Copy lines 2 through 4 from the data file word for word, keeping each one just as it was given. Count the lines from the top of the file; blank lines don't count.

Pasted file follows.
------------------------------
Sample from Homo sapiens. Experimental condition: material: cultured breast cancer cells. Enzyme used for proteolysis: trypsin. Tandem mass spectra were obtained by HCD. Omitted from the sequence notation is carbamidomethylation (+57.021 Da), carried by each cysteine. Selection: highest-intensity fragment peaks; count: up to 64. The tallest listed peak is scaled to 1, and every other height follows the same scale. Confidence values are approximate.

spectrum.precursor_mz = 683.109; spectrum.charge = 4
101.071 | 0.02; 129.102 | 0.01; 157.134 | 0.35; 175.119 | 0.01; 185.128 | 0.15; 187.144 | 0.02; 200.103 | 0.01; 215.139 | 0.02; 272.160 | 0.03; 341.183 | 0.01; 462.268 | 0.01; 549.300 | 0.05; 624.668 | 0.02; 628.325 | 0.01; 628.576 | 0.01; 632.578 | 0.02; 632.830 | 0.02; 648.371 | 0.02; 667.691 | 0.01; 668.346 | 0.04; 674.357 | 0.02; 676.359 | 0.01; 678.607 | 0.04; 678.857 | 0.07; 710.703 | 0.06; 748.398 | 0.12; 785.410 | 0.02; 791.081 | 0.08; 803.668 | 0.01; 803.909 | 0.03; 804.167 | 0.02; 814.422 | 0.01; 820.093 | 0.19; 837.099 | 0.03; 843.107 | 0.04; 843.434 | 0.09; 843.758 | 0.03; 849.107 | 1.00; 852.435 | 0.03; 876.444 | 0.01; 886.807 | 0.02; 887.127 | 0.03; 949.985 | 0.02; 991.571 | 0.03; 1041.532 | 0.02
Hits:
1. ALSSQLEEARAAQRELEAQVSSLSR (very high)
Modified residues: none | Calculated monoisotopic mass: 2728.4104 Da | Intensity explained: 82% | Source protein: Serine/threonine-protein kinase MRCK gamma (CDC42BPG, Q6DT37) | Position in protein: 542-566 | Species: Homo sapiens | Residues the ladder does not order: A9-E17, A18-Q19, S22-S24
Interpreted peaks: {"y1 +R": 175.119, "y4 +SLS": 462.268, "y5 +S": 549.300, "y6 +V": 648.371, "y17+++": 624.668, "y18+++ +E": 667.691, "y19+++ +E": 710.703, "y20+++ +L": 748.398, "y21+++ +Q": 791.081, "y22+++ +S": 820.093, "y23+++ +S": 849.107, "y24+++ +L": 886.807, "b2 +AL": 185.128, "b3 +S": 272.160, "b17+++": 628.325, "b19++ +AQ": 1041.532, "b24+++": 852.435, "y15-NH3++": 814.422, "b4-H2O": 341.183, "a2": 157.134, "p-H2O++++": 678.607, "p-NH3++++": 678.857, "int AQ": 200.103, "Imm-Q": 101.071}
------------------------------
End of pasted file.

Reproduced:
spectrum.precursor_mz = 683.109; spectrum.charge = 4
101.071 | 0.02; 129.102 | 0.01; 157.134 | 0.35; 175.119 | 0.01; 185.128 | 0.15; 187.144 | 0.02; 200.103 | 0.01; 215.139 | 0.02; 272.160 | 0.03; 341.183 | 0.01; 462.268 | 0.01; 549.300 | 0.05; 624.668 | 0.02; 628.325 | 0.01; 628.576 | 0.01; 632.578 | 0.02; 632.830 | 0.02; 648.371 | 0.02; 667.691 | 0.01; 668.346 | 0.04; 674.357 | 0.02; 676.359 | 0.01; 678.607 | 0.04; 678.857 | 0.07; 710.703 | 0.06; 748.398 | 0.12; 785.410 | 0.02; 791.081 | 0.08; 803.668 | 0.01; 803.909 | 0.03; 804.167 | 0.02; 814.422 | 0.01; 820.093 | 0.19; 837.099 | 0.03; 843.107 | 0.04; 843.434 | 0.09; 843.758 | 0.03; 849.107 | 1.00; 852.435 | 0.03; 876.444 | 0.01; 886.807 | 0.02; 887.127 | 0.03; 949.985 | 0.02; 991.571 | 0.03; 1041.532 | 0.02
Hits: